Sopwith Camel B7270 at Brooklands Museum

A collection of pictures of Sopwith F.1 Camel B7270 (G-BFCZ) on display at the Brooklands Museum in Surrey.

All photos were taken on April 5th 2016
Photos: Tony Wilkins


This replica aircraft is representative of Sopwith Camel B7270 of No.209 Squadron, RAF, the machine which Captain Roy Brown flew when he was officially credited with downing Baron Manfred von Richthofen known more famously as the “Red Baron”. These days however it is generally accepted that Richtofen was killed by ground fire. The aircraft was built in 1977 and carried the civil registry G-BFCZ during its flying life. The museum occasionally ground runs the aircraft which is fitted with a Clerget rotary engine.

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Sopwith Snark

Sopwith Snark showing off its triplane configuration (

Sopwith Snark showing off its triplane configuration (

Sopwith’s Last Fighter

The famed blood-red triplane design of the Red Baron Manfred Von Richthofen’s Fokker Dr.I became the iconic image of the air war over the Western Front of World War I. Richthofen’s Dr.I became an indispensable tool for the German propaganda machine and in an age of countless biplane designs there was a feeling in the general public that this “extra wing” was what made Richthofen so unbeatable in the air.

In reality the triplane design was something of fad in aviation design that was quickly falling out of favour. Triplanes had the advantage of being able to use shorter span wings with the same or even greater levels of agility than an equivalent biplane which made them smaller targets in the air than an equivalent De Havilland DH.4. The trade-off however was that triplanes were often heavier than their biplane counterparts and incurred far more drag. They were also prone to cross wind interference which was especially dangerous on landing. As the air war dragged on over the trenches it became increasingly obvious that speed was going to be the deciding factor and the newer biplanes were able to surpass even the feared the Dr.I in this respect.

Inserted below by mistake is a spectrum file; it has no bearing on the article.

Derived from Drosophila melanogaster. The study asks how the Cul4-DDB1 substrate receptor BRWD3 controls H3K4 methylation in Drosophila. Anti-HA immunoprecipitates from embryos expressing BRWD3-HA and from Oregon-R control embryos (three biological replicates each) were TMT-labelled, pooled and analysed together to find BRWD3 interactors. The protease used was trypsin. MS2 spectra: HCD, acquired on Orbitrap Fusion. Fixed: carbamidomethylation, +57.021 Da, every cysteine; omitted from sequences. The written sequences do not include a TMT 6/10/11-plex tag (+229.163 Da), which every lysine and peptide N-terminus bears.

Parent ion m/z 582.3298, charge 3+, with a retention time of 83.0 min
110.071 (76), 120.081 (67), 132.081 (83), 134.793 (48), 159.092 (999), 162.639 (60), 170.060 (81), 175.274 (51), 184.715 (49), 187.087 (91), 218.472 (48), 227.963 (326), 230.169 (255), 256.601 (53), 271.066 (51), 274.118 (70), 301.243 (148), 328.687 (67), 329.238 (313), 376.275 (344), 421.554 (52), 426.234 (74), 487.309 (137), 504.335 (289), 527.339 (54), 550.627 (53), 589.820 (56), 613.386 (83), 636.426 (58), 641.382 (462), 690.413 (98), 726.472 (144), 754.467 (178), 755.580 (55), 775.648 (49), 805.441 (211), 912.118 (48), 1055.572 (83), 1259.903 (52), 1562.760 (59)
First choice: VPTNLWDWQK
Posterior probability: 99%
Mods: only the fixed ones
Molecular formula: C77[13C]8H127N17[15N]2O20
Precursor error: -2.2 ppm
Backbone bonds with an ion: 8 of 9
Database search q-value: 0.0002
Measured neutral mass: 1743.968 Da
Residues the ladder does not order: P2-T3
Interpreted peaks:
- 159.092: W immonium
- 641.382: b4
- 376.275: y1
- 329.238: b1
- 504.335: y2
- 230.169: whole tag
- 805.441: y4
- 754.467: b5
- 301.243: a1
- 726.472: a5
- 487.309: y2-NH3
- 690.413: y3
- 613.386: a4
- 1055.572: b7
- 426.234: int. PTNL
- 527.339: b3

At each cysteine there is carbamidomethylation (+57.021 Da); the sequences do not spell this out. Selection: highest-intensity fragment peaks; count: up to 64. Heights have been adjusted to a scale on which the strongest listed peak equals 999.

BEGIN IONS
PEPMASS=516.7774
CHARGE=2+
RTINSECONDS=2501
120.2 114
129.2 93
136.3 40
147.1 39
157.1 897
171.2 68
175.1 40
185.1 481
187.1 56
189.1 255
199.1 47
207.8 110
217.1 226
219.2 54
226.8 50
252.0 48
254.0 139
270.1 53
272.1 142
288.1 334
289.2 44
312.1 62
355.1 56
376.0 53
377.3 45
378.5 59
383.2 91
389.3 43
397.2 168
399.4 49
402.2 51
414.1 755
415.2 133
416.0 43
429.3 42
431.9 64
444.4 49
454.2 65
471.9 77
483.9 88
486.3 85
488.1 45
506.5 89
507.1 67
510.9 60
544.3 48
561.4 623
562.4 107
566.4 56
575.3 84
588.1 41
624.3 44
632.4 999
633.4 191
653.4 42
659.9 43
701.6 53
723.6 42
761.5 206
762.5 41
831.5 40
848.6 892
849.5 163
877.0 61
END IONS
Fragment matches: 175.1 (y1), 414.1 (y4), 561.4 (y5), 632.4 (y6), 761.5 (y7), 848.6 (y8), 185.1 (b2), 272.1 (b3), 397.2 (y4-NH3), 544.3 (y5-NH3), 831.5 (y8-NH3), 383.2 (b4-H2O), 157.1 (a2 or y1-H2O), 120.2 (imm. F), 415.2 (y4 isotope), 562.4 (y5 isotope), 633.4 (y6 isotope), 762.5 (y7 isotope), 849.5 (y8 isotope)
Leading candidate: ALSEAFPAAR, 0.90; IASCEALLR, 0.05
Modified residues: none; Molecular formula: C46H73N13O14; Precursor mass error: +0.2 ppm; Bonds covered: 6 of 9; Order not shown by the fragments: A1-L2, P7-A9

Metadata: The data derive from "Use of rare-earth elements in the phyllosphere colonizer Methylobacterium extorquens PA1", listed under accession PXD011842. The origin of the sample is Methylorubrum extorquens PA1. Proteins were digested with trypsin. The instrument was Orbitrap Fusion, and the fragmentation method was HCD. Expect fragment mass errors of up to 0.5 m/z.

1917 Sopwith Triplane (Commons.wikimedia)

1917 Sopwith Triplane (Commons.wikimedia)

Nevertheless some aircraft designers persevered with the configuration believing they could find a balance between the agility a triplane offered and the speed of the latest biplanes. One such company was Sopwith of Great Britain who had produced the near legendary Sopwith Camel, Snipe and Pup fighters. Sopwith had long been a proponent of triplane designs and in early 1917 their appropriately named Sopwith Triplane fighter entered very limited service with the Royal Naval Air Service.

Spurred on by this brief success Sopwith decided to return to the triplane configuration when in early 1918 the Air Ministry requested proposals for a replacement for the Snipe. Sopwith knew that the triplane was falling out of favour and took no chances designing a common fuselage and tail section that could be fitted with either a biplane or triplane configuration. This produced two aircraft the Snapper (biplane) and the Snark (triplane). As designed the Snark had a wooden monocoque fuselage with equal span single-bay wings each fitted with ailerons for a high degree of agility. The wings were unequally spaced and staggered with the gap between the mid and upper wings being less than that between the lower and mid wings.